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|Title:||Integration of perceptual input and visual imagery in chess players: Evidence from eye movements|
|Authors:||Campitelli, G;Gobet, F;Williams, G;Parker, A|
|subject:||Case study;Single-subject design;Mental imagery;Chess;Expertise;Eye Movements;Random material;Familiarity;External memory;Attention;Skill;Blindfold chess;Problem-solving;Long-term memory;Short-term memory;Deliberate practice;Practice;Photograph;Memory span;Choice;Necessity|
|Publisher:||Verlag Hans Huber|
|Description:||This multiple case study addresses the question of how information from the environment is integrated with mental images. Chessplayers (N = 4) of different levels were submitted to a visual imagery task, with familiar stimuli (chess positions) and unfamiliar stimuli (boards containing shapes). They were visually presented with a position that remained fixed, and with a grid where moves were displayed using a standard chess notation familiar to the participants. Their task was to mentally reproduce a sequence of moves from the original position. Retention of updated positions was assessed with a memory task. Eye movements were recorded during the entire experiment. We found that (a) players performed better with familiar stimuli than with unfamiliar stimuli; (b) there was a strong correlation between skill level and performance in the familiar, but not unfamiliar condition; (c) players used the external board as an external memory store; but (d) there was no difference in the extent to which players of different skill levels shifted their attention to the external board. Control tasks unrelated to chess established that the skilled players did not differ from the unskilled in general cognitive abilities. These results emphasize the role of long-term memory in expertise and suggest that players use processes that enable them to smoothly combine information from the environment with mental images.|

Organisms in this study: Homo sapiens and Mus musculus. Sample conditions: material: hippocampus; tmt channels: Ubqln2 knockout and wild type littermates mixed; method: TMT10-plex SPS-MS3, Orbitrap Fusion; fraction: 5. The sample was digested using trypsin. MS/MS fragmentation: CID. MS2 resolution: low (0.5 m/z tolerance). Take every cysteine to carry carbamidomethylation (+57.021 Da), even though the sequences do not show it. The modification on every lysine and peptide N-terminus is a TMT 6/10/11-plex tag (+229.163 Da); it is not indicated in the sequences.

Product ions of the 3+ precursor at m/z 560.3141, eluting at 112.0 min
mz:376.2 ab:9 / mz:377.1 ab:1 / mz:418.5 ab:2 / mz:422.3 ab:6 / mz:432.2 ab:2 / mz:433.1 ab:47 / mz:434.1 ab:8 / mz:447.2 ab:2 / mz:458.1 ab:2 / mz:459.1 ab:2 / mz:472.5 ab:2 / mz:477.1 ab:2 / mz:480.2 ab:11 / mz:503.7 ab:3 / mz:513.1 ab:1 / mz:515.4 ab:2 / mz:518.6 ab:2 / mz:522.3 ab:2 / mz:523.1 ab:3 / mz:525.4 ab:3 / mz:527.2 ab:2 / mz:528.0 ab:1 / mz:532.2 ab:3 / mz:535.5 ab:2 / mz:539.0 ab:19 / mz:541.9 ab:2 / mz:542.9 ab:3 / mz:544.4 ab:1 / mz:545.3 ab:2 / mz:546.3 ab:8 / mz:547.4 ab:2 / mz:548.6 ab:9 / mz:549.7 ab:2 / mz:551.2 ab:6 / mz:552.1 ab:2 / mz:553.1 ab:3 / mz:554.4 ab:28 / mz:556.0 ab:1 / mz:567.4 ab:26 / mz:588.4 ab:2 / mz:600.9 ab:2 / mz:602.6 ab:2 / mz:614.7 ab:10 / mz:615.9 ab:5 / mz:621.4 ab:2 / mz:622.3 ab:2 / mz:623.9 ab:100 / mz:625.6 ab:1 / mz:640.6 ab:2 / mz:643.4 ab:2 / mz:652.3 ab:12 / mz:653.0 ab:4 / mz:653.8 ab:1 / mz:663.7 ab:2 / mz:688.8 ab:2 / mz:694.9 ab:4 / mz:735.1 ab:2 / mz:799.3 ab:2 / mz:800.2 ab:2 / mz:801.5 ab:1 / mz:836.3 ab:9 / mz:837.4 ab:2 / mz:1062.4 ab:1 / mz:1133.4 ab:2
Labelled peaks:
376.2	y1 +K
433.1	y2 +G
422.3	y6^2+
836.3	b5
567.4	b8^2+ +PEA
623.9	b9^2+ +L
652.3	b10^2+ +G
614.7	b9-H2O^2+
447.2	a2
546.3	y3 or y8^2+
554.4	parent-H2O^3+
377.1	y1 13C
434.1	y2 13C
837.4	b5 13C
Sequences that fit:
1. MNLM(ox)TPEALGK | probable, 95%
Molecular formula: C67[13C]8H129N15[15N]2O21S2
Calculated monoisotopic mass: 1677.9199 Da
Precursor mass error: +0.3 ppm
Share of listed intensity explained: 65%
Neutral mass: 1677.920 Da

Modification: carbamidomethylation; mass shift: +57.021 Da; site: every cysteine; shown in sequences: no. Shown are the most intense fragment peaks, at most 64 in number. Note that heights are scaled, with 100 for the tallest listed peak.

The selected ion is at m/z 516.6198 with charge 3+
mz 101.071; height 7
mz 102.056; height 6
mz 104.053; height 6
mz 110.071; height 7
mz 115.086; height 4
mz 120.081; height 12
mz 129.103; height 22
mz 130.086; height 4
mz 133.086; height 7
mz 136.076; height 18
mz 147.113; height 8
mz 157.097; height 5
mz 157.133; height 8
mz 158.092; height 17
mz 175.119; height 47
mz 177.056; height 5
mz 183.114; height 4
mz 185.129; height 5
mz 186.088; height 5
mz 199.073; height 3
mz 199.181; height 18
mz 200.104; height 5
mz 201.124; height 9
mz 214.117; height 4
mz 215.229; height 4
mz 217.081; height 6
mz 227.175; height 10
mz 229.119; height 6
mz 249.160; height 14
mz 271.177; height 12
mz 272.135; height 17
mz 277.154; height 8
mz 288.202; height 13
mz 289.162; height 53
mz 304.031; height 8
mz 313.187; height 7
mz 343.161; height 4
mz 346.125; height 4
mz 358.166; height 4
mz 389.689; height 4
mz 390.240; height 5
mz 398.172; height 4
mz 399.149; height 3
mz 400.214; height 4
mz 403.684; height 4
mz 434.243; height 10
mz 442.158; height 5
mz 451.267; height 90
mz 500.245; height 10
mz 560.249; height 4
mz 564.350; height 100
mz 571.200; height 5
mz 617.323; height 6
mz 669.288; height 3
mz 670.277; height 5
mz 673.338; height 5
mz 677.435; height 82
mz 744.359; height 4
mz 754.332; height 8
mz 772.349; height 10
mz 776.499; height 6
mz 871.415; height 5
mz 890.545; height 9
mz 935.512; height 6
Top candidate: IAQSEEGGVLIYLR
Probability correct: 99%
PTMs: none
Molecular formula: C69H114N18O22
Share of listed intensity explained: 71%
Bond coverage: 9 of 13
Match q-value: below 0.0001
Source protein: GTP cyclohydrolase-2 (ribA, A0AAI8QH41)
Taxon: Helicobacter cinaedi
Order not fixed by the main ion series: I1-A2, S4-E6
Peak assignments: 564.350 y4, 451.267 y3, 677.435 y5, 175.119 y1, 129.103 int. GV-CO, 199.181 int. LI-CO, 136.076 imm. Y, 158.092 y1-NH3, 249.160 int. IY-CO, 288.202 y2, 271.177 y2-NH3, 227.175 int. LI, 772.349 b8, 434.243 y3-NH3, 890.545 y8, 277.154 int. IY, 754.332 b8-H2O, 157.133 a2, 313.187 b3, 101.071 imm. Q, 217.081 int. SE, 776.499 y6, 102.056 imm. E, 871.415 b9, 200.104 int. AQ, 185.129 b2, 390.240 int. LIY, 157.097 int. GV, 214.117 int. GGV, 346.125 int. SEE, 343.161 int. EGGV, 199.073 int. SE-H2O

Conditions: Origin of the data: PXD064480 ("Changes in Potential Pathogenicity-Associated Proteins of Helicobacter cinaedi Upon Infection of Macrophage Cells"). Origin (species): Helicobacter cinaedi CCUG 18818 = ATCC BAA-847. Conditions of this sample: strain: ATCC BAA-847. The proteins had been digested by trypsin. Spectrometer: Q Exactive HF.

|Standard no:||Swiss Journal of Psychology 66(4):201-213.|
|Appears in Collections:||Dept of Life Sciences Research Papers|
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